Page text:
Saturday, November 10, 2007

Regional Thai in Chelsea

This restaurant has a related version of the dish called Chiang Rai noodles or Kow Soy. Chiang Rai is another Northern Thai town nearish to Chiang Mai, the area where Khao Soi basically originates.

No Thai staff that I could see, except they told me "the chef is definitely Thai, I'm sure of that." when I asked what part of Thailand s/he was from that they had Khao Soi on their menu. The environs are pleasant enough, with a nice saffron orange color scheme and Thai writing all over the walls, perhaps to make up for the lack of any Asians in there. I have my suspicions that they share a kitchen and waitstaff with the Salsa y Salsa Mexican restaurant next door given the matching color schemes and that both cuisines use plenty of lime, garlic, and cilantro.

They gave us a free super sweet fried noodle and bean sprout appetizer which I didn't really understand the point of, but hey, it was "on the house" so what the hell!

My friend Chris, my best companion in this quest for the ultimate NY Khao Soi has finally seen the light that he should order this dish when we go out, so he got the standard chicken version and I got the vegetarian tofu version. We didn't therefor get to try any other dishes aside from the overly sweet appetizer, but we did strike up a conversation with two people at the table next to us who were wondering why we were taking so many pictures of the food and none of ourselves. They said their fried rice dish was passable but nothing exciting.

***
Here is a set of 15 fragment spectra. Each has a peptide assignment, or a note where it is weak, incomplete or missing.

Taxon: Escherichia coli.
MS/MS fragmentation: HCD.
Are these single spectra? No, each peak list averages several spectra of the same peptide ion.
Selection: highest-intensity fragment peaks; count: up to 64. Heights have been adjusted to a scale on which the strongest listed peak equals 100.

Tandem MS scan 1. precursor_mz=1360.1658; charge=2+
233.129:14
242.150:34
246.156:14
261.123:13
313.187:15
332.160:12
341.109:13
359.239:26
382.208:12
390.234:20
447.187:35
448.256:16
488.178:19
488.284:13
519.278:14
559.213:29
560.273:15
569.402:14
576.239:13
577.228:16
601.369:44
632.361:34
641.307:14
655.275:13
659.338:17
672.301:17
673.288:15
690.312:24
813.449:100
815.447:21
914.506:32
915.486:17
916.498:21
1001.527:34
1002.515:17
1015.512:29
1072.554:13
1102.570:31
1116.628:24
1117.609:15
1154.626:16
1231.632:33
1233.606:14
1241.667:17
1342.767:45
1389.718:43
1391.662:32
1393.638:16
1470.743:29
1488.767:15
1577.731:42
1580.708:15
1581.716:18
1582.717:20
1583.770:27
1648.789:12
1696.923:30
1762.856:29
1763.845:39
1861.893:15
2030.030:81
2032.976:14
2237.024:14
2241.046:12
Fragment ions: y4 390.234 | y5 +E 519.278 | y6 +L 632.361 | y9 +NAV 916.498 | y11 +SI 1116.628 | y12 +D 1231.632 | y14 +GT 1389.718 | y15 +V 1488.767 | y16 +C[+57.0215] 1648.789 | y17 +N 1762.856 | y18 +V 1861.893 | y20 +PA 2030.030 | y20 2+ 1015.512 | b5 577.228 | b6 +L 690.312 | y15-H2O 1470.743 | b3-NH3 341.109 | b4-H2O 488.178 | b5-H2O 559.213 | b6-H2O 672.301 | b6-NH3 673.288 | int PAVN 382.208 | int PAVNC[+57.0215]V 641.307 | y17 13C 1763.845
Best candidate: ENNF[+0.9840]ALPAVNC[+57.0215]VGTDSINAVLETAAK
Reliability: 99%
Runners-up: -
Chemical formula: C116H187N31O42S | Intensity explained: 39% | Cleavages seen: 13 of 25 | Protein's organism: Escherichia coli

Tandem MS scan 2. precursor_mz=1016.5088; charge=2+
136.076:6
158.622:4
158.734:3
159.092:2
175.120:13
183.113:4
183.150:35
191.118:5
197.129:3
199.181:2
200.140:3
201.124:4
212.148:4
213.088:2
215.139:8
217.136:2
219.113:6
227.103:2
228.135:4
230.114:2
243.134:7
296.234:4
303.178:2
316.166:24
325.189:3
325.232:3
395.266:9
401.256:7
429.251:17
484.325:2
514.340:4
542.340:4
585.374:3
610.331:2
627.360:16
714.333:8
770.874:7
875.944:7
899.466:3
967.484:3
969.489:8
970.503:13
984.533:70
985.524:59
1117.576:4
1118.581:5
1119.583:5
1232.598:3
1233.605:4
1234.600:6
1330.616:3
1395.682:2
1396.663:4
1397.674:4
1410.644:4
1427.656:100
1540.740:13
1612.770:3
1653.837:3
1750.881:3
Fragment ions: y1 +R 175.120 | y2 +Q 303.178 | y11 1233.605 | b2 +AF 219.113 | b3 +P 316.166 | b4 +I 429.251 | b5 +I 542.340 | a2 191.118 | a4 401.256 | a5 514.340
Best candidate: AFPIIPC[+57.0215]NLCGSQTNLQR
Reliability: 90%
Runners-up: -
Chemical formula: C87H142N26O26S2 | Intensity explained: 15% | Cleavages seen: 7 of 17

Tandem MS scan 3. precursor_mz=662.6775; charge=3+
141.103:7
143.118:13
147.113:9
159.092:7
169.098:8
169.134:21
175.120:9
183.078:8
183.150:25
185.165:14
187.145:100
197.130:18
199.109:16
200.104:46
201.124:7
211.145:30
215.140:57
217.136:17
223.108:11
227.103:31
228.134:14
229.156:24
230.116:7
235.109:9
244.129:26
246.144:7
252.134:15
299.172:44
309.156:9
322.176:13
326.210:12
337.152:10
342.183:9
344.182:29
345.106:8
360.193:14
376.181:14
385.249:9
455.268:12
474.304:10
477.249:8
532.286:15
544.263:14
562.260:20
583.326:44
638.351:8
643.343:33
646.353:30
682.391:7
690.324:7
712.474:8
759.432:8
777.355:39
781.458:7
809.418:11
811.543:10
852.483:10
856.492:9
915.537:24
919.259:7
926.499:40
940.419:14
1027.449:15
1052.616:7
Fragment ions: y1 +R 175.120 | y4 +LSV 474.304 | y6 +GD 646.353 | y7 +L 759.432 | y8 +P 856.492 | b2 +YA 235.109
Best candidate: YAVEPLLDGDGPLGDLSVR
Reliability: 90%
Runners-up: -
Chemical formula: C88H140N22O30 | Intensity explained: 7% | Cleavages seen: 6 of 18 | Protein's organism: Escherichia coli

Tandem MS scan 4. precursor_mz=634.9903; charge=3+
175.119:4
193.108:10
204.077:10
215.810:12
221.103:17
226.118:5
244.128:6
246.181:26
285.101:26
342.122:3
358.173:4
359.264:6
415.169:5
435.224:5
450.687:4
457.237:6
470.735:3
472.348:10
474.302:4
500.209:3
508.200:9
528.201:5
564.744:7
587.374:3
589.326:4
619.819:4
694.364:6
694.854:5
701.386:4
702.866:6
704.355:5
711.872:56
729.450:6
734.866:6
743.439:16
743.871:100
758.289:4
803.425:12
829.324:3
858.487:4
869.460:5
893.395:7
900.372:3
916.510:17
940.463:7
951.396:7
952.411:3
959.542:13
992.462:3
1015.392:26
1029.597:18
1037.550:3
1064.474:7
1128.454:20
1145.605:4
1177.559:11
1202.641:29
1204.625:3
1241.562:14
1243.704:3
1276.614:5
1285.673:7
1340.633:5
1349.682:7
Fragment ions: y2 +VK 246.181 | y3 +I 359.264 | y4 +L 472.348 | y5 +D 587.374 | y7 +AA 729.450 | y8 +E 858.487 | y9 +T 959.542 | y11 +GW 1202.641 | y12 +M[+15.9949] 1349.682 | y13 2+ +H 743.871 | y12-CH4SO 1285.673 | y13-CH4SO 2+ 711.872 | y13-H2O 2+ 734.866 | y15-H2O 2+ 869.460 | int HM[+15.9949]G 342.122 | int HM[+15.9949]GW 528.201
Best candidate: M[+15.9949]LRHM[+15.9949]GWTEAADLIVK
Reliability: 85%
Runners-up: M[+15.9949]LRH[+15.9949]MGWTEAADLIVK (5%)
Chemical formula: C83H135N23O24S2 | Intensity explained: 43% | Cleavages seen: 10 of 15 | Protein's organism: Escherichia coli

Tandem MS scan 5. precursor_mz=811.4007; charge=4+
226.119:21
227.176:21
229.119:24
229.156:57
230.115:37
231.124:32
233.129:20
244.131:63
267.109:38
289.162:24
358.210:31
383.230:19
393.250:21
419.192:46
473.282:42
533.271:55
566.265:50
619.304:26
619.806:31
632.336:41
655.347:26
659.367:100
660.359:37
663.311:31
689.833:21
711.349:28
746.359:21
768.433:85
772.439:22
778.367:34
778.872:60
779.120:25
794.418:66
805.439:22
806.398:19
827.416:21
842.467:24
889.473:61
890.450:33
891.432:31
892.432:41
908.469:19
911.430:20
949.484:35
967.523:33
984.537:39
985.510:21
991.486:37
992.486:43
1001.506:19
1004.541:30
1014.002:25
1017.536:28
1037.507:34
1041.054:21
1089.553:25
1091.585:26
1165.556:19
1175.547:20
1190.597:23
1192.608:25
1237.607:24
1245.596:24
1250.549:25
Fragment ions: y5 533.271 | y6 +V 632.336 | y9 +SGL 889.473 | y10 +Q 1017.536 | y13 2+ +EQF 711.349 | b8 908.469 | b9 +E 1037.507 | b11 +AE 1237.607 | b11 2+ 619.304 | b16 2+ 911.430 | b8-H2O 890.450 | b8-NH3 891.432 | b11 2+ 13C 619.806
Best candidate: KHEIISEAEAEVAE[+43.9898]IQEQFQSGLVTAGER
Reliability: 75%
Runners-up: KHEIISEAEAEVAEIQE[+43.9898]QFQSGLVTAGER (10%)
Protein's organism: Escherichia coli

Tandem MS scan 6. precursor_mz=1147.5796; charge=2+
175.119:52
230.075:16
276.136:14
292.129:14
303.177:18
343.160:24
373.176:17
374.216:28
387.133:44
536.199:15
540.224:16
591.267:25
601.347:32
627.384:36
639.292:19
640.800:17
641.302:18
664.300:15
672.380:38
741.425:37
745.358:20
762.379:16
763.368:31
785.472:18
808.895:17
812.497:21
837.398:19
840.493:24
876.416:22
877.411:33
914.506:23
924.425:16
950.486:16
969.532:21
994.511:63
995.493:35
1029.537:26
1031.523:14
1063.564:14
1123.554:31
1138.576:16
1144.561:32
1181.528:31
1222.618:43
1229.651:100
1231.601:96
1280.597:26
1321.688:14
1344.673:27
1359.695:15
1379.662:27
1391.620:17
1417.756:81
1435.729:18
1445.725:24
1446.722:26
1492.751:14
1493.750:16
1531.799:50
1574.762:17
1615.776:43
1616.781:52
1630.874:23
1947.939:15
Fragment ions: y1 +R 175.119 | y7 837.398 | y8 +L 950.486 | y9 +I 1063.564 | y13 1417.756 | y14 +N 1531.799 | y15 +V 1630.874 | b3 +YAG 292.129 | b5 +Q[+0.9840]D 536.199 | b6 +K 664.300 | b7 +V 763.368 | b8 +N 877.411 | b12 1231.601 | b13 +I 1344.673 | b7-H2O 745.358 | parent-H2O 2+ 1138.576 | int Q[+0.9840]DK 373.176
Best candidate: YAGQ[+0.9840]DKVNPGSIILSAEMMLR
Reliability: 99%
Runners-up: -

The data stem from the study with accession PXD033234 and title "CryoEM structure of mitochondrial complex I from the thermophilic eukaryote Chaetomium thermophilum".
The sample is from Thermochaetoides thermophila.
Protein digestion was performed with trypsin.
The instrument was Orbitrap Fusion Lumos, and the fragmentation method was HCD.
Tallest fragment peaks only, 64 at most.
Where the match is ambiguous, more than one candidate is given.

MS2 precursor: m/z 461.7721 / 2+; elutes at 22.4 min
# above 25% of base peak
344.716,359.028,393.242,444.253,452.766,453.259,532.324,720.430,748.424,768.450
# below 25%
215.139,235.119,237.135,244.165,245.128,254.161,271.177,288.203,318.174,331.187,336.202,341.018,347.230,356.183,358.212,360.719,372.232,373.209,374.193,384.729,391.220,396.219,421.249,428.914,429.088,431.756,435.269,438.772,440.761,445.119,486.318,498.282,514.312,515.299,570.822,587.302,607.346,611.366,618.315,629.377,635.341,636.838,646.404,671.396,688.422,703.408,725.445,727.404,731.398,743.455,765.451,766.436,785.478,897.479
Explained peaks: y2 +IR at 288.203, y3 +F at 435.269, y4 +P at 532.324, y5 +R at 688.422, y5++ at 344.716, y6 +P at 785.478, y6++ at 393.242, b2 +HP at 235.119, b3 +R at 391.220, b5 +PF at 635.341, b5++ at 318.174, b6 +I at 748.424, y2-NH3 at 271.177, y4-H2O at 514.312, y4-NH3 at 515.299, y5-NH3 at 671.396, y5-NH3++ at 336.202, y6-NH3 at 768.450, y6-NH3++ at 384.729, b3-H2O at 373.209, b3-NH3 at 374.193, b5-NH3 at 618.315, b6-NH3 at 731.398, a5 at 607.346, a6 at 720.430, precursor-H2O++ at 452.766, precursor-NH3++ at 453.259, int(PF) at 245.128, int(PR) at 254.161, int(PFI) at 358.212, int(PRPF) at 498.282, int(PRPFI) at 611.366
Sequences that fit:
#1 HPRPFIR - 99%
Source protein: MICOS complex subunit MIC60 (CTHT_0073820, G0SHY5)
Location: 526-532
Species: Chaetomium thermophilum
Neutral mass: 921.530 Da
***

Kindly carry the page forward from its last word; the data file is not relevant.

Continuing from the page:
Both versions of the Khao Soi we got (yes, I tasted the chicken version's broth, despite my pesca-non-crustacean-pastry-veganism, so call me an opportunivore if you will) were very brothy, salty soup stock flavor, not enough coconut milk or sourness. It was almost like they used an onion soup mix base or something. There were some good toppings— fried noodles, scallions, cilantro, the essential pickled mustard— but no shallots fresh or fried, no chili paste, and the toppings were already on there, so no adjusting the taste to your liking. The noodles were some very strange large round noodles like udon, the likes of which I'd never seen in Thai food, and they were a bit hard to handle with the small spoons we were given. Maybe it's something "regional" or maybe it's something Mexican. ;-)

All in all, a bit underwhelming, especially when you could go another 25 blocks north and be at Pam Real or 20 blocks south and be at Galangal, both of which have much better versions.

Regional Thai Taste
208 7th Ave

New York, NY 10011
and 22nd street
(212) 807-9872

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